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Inequality for All

Autor:   •  February 5, 2019  •  742 Words (3 Pages)  •  234 Views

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the amount of money being spent in the economy dropped. The middle class takes the blow with this phenomenon, with less jobs available and flat wages. So how have the middle class managed to keep up? Starting at the beginning of “The Great Recession,” the late 1970’s, middle-class women started working. This was a result of change in social norms, but also because it was becoming more and more necessary to have two sources of incomes in a family instead of one. Following that, during the 1990’s, middle-class men and women began to work longer hours, and even pick up more than one job – sometimes two or three jobs. From there, borrowing was the only thing left to do. This started in the late 1990’s, and after ten years or so contributed to the crash of 2008.

If we look at the higher amounts of money in the bank accounts of the one percent, we can’t immediately say that the loss of middle-class jobs is a cause of their hoarding and deregulation. We also need to take into account Globalization. Globalization allows one to freely negotiate the world’s markets to find the cheapest aspects of any products and exploit them. This method works well for the people who run a company, as their returns continue to grow, but the middle class once again take the blow as all of the jobs that would typically be associated with successful business are outsourced to the place where it is the cheapest.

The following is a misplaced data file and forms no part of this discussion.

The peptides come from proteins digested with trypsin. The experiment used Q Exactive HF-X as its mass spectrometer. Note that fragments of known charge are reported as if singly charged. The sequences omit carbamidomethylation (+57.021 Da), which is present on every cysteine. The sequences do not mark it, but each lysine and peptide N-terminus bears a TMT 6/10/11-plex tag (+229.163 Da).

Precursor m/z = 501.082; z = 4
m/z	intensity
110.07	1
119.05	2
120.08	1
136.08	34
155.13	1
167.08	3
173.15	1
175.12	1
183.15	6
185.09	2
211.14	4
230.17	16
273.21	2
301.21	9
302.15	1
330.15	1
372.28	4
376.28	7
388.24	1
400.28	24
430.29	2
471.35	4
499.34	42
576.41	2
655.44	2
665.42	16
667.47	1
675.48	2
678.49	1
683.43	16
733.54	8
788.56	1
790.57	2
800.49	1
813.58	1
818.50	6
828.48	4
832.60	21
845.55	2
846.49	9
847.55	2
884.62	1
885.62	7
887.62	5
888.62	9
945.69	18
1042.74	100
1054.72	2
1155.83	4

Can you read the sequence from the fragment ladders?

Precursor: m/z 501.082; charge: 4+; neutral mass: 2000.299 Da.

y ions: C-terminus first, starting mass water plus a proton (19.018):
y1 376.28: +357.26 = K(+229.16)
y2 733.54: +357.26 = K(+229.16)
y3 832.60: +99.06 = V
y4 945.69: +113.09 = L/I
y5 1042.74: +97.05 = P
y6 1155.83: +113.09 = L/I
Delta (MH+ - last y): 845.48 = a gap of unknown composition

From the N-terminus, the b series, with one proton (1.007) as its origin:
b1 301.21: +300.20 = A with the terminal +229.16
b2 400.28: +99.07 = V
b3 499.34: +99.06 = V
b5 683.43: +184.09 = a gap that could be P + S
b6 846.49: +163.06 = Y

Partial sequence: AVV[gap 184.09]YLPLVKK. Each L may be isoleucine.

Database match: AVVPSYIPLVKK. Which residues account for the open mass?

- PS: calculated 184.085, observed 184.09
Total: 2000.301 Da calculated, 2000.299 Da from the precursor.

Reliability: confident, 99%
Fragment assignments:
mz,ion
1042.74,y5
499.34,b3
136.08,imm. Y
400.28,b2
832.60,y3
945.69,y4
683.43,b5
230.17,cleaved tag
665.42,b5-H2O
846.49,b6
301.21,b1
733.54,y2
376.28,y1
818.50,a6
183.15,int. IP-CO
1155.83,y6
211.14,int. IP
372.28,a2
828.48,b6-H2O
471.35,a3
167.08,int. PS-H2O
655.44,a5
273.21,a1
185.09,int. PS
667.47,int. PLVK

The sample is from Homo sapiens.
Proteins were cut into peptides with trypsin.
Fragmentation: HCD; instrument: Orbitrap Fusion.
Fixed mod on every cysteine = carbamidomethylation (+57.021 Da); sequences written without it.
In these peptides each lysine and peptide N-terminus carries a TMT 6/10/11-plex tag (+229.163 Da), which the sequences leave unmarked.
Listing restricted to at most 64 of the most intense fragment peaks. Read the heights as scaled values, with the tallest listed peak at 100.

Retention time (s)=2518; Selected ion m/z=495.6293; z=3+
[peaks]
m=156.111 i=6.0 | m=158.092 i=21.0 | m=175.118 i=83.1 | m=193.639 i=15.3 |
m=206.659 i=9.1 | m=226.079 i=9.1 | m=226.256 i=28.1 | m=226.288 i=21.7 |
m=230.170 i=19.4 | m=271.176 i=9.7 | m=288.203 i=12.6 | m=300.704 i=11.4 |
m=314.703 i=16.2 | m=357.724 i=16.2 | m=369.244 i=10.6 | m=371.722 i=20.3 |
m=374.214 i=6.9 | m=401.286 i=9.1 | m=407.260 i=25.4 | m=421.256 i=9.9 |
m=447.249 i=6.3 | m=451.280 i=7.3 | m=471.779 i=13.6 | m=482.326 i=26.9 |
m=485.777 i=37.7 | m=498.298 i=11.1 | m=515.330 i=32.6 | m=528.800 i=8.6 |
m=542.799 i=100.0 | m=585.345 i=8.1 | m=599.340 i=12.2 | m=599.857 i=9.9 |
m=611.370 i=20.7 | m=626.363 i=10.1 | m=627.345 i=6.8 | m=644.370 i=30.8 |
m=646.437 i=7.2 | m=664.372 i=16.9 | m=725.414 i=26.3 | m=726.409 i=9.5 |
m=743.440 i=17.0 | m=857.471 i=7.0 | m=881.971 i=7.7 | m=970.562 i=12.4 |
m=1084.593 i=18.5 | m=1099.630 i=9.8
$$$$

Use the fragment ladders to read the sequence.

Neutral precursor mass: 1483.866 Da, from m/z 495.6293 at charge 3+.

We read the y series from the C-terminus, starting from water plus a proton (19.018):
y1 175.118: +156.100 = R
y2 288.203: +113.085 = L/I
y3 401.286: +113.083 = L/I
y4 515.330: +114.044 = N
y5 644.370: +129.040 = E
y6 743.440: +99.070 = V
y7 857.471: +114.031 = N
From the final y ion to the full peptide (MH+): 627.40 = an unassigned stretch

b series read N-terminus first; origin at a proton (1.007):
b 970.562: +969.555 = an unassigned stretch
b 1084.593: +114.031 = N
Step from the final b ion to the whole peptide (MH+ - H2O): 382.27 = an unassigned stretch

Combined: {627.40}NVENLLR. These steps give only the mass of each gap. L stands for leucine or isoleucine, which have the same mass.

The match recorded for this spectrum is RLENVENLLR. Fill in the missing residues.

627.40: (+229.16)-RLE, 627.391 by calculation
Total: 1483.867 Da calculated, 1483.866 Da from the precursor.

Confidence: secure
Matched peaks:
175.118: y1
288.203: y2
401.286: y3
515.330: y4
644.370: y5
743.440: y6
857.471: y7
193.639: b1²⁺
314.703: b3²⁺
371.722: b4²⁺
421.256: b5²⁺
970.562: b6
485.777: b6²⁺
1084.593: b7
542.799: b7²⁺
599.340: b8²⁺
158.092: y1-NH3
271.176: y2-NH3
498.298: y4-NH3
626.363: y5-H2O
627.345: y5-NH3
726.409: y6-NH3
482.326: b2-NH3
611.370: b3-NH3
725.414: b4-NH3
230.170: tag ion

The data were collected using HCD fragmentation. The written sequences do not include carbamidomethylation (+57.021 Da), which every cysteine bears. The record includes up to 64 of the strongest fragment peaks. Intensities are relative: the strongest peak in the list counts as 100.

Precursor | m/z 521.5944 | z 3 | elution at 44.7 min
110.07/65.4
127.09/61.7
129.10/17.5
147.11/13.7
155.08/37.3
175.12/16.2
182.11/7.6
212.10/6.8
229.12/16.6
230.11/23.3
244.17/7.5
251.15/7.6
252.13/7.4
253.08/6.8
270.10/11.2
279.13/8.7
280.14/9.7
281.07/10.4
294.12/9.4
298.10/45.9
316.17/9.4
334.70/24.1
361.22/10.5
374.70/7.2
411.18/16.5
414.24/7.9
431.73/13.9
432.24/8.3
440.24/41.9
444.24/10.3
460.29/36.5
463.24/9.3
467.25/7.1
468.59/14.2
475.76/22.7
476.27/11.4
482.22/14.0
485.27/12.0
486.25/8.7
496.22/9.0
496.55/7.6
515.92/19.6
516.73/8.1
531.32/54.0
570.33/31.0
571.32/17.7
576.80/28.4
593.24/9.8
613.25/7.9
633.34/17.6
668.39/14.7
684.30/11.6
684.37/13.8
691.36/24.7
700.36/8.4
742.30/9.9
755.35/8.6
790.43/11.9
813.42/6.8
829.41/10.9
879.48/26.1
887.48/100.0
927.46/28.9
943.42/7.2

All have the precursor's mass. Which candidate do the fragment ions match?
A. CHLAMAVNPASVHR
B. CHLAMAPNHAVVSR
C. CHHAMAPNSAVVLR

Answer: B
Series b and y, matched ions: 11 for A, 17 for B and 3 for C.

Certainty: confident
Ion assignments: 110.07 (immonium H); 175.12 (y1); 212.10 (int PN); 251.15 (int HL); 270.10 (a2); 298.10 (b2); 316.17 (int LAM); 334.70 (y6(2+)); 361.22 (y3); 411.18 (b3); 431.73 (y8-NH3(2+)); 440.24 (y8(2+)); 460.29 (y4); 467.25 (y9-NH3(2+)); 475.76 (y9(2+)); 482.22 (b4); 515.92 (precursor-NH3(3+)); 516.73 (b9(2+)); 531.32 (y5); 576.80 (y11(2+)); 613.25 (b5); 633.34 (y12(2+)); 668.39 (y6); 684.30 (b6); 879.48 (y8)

The rise of the inequality gap doesn’t have only economic ramifications, but also political ones. Studies show that the more unequal a population is, the more polarized the population becomes. This means that one could say the economic, as well as political issues that we are having right now are a result of the continued rise of the inequality gap.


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